Maps can be used as powerful promotional pieces. When an artist or illustrator with a very unique aesthetic uses maps as part of their work we often see the map design take on strong elements of their artistic leaning. So it is the case with German painter and graphic artist Alfred Mahlau. Much of his work was in graphic design for advertising, textile patterns, sets and even stained glass windows.
In general, Mahlau’s work was highly illustrative with minimal lines and strong blocks of colour. He was known for his lettering and his particularly clever way of dealing with umlauts as in this poster. Mahlau produced this poster, which has been reproduced in different colours and formats, as a promotional piece for the town of Lübeck in northern Germany which largely sits on an island in the River Trave and acts as one of Germany’s major ports. The island contains the old part of the city and as such has a number of historic buildings amongst a dense network of narrow streets that share the same red tile roofing and architecture.
Mahlau captured the essence of Lübeck in his perspective view. The many buildings are drawn in a similar style and the cathedrals and churches are seen rising above. It’s a simplified drawing but retains something of the character and charm of this small island settlement. The boats surrounding the island give away the fact it’s situated on water yet he cleverly uses subtle shadows to emphasise this aspect.
This view of Lübeck does way more than any aerial photograph or planimetric map could. It gives the town character and evokes a sense of place merely through the illustrative form.
We’ve featured National Geographic maps and posters before in MapCarte because they are truly some of the most beautifully researched, designed and presented maps around. Their standard and commitment is of the very highest quality and non moreso than this 2007 poster of the world’s rivers and basins.
The map is built from a large georeferenced dataset that was used to create a detailed hydrological model of every river channel and the drainage basins it defines. It’s not really the intent of the map to illustrate every individual river channel uniquelly (for that, you’d explore the data interactively) but, rahter we get an overview. The colouring for river channels creates aa blue landscape with larger rivers classified by discharge and given prominence with wider, darker symbology. We get an impression of river network density and subtle green shading demarcates wetlands and red, arid areas.
Major rivers are labelled and the map is fully annotated with information to enable the reader to explore further and interpret the detail accurately.
The map also illustrates how using one dataset can provide a world map with no other detail. There is no coastal outline present yet the map’s content defines the land and water boundary.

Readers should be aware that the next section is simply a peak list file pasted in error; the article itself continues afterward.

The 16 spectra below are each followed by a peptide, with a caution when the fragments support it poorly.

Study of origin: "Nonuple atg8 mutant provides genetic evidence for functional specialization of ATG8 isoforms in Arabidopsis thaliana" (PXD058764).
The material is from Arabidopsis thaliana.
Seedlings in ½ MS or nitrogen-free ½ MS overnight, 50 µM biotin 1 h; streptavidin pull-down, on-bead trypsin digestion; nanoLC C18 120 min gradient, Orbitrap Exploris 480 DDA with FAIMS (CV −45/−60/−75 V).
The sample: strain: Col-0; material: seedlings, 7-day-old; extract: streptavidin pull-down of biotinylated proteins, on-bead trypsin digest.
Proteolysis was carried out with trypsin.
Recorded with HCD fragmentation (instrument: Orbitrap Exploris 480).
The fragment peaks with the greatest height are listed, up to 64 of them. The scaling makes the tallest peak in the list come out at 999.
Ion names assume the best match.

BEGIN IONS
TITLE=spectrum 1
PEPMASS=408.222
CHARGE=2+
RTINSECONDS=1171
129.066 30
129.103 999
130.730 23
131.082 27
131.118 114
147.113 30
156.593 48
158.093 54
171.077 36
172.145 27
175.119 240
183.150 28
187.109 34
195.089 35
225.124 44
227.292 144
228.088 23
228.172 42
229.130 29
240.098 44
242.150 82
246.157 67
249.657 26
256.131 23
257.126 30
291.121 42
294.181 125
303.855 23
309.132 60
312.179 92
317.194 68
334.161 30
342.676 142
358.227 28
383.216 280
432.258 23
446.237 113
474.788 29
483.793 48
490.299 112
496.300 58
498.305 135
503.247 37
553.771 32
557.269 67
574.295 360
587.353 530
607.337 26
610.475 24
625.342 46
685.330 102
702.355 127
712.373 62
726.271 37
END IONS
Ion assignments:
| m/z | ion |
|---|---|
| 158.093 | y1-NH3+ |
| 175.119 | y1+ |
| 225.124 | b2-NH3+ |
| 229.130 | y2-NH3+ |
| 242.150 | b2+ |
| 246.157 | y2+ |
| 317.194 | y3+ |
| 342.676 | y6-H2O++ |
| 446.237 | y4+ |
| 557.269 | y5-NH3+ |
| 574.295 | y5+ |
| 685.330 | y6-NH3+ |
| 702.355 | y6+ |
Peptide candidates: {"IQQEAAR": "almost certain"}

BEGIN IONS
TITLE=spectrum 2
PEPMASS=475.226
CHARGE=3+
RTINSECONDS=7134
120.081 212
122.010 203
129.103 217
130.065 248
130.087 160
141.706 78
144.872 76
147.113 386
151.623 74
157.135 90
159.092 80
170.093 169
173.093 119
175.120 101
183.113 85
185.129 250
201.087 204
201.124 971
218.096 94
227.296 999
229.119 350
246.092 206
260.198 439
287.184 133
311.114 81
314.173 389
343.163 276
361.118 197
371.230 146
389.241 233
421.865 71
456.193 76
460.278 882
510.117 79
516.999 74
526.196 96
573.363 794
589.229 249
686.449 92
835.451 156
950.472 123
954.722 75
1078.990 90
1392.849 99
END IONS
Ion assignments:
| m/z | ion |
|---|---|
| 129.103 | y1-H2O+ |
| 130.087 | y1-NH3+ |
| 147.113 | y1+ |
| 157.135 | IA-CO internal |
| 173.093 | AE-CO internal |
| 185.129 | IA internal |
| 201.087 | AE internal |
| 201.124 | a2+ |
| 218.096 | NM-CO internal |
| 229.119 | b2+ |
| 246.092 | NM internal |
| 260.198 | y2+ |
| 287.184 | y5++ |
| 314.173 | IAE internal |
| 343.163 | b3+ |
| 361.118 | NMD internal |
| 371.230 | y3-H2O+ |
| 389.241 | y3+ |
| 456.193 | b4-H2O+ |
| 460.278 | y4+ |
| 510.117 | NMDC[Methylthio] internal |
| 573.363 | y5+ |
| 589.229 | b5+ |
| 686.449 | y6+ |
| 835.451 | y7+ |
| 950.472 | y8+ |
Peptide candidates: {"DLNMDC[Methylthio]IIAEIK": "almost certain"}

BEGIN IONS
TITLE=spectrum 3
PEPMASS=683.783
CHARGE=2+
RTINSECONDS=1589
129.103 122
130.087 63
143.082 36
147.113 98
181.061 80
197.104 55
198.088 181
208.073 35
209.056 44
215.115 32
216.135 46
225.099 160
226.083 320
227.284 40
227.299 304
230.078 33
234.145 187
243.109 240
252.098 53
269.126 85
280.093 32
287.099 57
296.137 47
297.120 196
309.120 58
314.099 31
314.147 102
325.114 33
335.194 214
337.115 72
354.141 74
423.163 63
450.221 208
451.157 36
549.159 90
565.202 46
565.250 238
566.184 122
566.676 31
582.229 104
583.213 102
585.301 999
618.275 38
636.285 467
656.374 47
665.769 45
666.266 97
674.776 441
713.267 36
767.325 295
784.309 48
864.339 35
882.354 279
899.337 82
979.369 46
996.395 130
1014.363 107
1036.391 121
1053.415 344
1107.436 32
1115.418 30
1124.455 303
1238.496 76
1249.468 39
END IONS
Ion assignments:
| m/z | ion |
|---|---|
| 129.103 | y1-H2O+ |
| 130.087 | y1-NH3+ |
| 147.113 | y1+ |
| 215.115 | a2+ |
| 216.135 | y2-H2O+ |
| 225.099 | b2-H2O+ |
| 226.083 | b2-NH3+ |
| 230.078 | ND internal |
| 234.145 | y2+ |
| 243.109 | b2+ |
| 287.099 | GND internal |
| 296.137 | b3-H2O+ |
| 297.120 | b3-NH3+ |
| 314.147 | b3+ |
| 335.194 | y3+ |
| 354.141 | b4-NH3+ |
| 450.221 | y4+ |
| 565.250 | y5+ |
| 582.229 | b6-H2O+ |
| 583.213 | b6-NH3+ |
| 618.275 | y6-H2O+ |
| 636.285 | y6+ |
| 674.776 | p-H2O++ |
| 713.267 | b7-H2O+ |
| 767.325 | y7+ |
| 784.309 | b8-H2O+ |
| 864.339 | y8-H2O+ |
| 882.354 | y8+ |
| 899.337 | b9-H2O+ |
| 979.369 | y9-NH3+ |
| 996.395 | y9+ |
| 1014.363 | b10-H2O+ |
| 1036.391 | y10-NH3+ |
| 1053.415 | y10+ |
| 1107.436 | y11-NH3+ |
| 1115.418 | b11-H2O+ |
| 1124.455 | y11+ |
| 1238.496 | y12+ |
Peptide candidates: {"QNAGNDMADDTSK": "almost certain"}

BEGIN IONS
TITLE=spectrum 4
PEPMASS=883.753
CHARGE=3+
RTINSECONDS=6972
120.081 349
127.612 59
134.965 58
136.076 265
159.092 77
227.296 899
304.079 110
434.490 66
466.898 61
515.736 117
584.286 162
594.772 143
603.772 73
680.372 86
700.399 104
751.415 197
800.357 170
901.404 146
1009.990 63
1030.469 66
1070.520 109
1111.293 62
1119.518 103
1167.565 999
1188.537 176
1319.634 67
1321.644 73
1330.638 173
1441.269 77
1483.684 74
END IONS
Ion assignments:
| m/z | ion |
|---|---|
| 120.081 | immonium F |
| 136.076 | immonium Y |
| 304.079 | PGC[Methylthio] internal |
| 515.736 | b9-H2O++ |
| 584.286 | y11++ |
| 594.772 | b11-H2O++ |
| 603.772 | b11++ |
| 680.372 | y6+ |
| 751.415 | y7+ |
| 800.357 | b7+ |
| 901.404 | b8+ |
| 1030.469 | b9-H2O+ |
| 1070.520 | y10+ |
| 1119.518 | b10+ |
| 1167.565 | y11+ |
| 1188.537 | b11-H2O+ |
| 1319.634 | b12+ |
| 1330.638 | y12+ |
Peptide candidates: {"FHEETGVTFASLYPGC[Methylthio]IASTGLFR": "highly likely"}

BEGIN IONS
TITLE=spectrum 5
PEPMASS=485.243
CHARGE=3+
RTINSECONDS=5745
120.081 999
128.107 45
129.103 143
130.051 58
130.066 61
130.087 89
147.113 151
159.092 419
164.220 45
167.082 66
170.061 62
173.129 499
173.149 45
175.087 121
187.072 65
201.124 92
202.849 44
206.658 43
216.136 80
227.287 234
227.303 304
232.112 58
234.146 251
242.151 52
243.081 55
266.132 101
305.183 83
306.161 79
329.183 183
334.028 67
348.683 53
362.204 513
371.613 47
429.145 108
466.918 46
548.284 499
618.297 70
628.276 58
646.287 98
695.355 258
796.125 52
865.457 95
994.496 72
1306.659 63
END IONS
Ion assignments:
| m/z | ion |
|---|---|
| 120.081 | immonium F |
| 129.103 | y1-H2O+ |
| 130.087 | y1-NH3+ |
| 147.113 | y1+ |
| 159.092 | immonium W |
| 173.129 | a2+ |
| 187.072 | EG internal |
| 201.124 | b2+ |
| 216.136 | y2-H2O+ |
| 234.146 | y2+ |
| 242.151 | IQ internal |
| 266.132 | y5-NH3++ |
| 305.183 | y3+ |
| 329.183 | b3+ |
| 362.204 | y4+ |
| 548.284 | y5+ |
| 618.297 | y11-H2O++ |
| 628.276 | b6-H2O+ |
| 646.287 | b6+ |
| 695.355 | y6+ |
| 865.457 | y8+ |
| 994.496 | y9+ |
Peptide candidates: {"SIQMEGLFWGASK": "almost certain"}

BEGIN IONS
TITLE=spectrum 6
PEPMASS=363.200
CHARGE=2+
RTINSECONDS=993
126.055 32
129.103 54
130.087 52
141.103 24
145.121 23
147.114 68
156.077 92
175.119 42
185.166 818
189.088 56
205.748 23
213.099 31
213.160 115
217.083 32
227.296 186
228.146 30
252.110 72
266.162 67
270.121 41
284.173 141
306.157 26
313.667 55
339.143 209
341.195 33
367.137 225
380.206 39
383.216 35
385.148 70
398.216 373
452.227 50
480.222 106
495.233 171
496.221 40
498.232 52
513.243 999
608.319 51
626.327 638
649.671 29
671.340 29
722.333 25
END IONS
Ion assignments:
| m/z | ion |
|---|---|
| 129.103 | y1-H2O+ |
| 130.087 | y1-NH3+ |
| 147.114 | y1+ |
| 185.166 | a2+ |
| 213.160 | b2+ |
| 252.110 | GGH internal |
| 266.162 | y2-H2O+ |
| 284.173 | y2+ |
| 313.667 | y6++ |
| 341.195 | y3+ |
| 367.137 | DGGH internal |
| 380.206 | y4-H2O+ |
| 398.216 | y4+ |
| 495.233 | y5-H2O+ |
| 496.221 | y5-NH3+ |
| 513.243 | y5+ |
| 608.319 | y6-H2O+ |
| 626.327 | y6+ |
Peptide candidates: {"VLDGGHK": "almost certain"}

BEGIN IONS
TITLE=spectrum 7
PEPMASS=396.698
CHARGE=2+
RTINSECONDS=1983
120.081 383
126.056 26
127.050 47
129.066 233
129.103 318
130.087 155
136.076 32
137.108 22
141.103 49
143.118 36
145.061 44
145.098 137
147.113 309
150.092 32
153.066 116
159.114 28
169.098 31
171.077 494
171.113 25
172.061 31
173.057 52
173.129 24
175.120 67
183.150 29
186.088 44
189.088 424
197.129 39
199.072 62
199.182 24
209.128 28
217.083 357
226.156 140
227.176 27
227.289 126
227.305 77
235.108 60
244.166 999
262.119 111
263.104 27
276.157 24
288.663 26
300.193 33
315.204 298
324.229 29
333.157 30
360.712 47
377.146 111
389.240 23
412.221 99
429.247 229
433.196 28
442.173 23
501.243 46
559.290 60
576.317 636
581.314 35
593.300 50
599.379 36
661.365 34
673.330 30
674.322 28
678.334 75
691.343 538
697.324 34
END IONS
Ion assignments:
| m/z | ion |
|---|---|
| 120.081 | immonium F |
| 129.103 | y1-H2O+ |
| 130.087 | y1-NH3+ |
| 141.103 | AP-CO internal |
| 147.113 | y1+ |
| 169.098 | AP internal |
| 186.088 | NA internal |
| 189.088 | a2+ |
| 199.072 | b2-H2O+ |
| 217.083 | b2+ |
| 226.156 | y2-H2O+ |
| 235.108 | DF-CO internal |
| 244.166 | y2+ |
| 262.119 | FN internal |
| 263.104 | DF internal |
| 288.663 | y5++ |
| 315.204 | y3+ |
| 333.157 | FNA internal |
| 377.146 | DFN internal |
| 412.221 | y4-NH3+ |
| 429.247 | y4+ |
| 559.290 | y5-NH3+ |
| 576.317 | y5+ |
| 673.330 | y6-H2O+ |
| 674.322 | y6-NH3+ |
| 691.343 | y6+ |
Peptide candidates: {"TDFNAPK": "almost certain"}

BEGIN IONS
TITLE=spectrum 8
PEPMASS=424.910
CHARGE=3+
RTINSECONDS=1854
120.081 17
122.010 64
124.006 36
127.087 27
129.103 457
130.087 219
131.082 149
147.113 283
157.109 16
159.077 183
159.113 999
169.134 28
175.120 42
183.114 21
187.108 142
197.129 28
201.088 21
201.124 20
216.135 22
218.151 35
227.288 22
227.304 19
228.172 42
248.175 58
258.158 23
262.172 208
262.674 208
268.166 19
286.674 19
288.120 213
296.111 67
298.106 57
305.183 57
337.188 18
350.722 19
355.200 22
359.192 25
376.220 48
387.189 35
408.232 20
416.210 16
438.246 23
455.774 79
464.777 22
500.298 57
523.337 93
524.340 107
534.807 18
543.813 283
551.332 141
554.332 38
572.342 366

One from me…
There’s a world of difference between designing maps for inclusion in small format publications which are designed to be viewed at about 18 inches and a large format poster designed to catch the attention of someone as they pass by, perhaps fleetingly, in a gallery. This map was designed for the latter, the original being A0 size.
The poster displays the global distribution of national professional football teams. The use of a Dorling cartogram technique scales the symbols to the number of professional teams in that country. The cartogram neither maintains topology, shape of feature centroids yet we are still able to pick out that it’s a world map since most adjacent countries touch each other. The map could have been presented using a choropleth or some other standard mapping technique but when you want maximum visual impact you need to design something far more eye-catching.
The entire symbology of the map is football related from the football sphere symbols that also contain team logos to the background of a football stadium. From a distance the football symbols seem to drop or dance about inside the stadium cauldron. National football association badges locate countries and symbols are grouped into FIFA confederations. The poster is designed to offer more than simple visuals though; it provides readers with a way to explore the structure of the game as well as the etymology of the term ‘football’ itself and how it varies globally with different vernaculars.
It deliberately uses saturated, vibrant colours that would not necessarily work for other presentations and in total it’s quite a visual assault on the eyes. Subtle it is not, but maps do not have to be subtle to be effective depending on the viewing environment. It won a few awards which is why it gets a mention in MapCarte. I even managed to add a little version of me sat in the stands just for fun.
Such one-off maps can have longeivity in a design sense too. I used a similar visual approach to a more recent map…the full history of the FIFA World Cup, published to coincide with the 2014 Brazil World Cup. This map used more conventional proportional symbols though still retained the football theme by adding a football design to the proportional symbols themselves along with a touch of shadow to provide some depth. An abstract basemap provides a simple backdrop:
You can view the web map here or download a copy of the full size print map here.